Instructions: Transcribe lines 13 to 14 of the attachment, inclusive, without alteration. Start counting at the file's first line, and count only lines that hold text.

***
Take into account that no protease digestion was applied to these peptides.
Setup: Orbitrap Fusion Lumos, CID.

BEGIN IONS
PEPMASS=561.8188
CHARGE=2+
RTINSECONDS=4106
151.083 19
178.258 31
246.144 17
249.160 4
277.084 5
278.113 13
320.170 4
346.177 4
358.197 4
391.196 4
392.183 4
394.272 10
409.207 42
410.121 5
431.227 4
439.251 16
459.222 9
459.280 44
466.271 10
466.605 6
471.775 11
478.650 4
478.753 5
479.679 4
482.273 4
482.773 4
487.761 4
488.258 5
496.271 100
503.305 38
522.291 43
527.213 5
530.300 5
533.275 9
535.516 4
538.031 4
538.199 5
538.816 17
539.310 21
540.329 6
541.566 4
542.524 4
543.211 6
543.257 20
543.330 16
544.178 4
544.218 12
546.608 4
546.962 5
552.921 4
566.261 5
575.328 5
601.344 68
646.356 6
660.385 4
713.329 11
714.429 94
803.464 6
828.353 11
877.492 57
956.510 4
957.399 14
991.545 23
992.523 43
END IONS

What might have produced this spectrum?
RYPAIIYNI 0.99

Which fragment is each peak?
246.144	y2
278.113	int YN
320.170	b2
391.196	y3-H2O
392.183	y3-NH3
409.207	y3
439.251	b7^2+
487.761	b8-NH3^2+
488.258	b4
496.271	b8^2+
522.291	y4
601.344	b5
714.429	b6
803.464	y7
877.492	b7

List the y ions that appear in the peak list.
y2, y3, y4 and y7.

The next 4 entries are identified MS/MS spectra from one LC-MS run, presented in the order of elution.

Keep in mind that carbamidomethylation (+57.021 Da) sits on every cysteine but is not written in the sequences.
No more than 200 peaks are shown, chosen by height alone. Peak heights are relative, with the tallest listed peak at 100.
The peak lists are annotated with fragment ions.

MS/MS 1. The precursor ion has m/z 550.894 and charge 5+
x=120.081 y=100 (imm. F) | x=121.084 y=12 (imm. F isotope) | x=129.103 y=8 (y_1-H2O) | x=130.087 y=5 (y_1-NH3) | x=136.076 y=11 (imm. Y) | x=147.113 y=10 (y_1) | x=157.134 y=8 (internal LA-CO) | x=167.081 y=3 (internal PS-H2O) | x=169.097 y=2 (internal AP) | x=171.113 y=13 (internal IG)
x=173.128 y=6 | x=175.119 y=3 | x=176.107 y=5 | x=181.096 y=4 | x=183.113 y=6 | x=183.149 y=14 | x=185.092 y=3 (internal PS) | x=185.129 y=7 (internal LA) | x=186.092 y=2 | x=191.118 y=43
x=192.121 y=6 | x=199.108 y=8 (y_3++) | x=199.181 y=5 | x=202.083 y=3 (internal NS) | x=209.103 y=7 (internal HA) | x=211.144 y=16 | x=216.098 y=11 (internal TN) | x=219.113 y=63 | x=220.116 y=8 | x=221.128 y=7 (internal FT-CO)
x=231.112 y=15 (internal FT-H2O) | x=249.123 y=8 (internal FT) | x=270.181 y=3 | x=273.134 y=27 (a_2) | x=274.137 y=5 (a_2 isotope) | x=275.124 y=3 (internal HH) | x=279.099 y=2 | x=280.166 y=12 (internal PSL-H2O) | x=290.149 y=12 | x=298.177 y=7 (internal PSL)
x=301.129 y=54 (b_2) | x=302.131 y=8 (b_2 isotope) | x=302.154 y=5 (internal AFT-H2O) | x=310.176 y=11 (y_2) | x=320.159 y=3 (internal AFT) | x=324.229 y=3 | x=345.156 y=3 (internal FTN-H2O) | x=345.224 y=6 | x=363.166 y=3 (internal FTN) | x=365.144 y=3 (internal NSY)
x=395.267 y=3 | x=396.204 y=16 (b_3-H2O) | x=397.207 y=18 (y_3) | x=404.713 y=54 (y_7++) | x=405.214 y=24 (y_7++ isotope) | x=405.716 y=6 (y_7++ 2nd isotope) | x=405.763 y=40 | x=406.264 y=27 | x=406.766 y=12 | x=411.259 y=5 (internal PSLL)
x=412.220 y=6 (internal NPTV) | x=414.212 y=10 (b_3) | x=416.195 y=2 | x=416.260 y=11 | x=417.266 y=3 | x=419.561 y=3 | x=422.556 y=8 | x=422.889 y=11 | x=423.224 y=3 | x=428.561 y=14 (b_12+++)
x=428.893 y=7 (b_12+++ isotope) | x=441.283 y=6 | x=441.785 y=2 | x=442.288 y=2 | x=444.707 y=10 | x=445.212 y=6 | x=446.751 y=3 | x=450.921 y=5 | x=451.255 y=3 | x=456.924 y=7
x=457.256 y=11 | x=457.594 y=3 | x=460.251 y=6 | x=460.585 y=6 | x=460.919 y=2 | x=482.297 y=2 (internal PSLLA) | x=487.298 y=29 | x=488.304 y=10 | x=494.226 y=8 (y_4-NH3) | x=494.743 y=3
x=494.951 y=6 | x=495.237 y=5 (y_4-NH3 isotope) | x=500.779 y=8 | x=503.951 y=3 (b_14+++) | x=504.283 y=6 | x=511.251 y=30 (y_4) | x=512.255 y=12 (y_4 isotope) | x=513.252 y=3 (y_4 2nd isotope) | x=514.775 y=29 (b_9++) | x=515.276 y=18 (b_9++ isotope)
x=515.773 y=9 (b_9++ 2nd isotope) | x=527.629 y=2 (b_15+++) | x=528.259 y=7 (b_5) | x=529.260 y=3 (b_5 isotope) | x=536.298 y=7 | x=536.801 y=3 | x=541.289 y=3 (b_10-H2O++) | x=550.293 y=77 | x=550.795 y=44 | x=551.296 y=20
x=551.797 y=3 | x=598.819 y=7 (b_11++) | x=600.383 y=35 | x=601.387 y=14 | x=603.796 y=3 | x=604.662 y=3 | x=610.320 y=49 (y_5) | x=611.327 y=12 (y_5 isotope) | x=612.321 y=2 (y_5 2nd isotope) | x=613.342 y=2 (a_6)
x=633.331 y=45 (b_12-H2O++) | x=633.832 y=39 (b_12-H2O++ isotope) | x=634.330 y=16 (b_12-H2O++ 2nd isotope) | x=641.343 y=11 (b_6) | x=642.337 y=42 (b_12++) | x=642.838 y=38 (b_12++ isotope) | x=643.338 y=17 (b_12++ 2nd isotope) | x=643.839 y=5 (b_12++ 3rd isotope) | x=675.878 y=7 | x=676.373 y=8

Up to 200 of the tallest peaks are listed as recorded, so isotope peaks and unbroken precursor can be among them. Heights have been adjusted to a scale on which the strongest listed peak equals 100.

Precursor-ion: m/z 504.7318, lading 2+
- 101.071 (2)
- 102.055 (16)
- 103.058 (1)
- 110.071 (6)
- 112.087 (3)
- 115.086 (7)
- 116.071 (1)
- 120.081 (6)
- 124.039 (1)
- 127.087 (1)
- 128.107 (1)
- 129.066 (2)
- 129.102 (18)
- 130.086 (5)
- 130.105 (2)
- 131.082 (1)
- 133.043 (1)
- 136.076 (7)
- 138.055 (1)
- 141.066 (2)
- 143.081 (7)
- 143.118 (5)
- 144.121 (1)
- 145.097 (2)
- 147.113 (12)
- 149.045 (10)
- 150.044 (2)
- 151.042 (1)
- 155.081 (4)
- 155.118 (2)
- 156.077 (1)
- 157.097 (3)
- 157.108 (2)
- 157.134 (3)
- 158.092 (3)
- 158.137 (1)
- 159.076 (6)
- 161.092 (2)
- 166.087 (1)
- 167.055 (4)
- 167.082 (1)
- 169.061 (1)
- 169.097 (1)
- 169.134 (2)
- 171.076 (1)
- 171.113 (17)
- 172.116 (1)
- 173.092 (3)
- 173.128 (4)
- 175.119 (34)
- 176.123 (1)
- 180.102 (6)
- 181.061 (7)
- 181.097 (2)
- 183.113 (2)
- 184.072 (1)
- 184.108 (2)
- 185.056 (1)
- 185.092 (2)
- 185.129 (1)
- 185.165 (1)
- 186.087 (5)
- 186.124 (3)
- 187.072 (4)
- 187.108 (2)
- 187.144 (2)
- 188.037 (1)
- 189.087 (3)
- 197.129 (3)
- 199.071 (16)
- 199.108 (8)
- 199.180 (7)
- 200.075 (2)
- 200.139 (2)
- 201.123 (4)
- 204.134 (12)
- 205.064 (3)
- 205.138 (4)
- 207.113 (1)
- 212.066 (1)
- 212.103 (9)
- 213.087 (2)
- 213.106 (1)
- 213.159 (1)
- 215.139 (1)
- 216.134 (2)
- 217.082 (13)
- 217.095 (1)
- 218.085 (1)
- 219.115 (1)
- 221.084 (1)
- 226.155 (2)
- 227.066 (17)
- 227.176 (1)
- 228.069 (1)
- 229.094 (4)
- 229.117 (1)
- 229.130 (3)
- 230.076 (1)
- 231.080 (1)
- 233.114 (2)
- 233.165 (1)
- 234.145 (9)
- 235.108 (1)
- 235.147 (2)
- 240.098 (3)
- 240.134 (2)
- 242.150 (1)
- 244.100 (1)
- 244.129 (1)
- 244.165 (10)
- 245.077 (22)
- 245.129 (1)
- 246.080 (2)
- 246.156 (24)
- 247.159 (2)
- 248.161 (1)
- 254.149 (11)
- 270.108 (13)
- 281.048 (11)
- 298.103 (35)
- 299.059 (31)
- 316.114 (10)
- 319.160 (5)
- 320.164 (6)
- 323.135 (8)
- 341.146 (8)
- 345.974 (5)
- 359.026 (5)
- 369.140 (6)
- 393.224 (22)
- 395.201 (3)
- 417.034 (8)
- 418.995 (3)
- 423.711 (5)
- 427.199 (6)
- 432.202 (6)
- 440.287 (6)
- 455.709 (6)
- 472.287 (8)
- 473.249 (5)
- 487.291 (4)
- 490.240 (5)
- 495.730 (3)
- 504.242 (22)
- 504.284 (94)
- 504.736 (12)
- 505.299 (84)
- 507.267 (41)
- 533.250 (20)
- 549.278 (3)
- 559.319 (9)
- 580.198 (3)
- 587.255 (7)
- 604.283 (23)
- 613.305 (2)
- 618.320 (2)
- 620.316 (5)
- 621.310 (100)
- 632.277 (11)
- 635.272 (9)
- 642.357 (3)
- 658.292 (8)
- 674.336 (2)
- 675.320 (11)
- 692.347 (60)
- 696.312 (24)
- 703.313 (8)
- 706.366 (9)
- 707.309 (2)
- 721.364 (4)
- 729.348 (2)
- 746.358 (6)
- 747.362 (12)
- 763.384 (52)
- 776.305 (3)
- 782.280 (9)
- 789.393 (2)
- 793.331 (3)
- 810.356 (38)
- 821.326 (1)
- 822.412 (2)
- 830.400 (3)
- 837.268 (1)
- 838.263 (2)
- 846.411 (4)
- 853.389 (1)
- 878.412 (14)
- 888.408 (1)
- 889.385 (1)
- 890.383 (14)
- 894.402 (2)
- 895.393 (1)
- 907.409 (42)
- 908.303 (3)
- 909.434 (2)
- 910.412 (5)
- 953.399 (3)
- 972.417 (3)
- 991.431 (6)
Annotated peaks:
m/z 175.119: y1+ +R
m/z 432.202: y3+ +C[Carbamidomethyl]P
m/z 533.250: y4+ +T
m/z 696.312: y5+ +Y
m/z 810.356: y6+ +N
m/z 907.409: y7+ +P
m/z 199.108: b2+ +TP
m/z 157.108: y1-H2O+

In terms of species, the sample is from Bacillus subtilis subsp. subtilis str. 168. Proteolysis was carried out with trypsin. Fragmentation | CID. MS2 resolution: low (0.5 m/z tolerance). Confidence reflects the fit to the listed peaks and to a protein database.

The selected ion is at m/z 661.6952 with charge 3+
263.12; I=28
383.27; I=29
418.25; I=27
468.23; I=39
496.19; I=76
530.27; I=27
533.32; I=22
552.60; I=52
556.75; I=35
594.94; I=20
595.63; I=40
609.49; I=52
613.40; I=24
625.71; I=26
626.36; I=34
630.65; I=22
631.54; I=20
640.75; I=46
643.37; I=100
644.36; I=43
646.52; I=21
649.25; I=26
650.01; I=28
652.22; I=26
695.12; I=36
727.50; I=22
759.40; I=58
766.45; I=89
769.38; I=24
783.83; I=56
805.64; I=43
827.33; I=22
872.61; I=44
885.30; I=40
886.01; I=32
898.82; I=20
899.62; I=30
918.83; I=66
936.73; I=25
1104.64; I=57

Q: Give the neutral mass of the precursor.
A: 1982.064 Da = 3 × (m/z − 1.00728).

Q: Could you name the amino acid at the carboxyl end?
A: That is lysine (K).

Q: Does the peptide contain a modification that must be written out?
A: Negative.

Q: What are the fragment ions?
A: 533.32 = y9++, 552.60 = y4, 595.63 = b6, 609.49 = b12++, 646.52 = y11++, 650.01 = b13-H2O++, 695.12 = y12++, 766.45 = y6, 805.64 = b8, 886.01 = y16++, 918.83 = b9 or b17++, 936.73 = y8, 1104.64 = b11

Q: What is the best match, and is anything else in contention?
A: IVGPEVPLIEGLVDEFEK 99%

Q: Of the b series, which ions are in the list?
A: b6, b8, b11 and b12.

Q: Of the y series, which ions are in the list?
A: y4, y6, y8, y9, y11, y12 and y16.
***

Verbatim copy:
320.170 4
346.177 4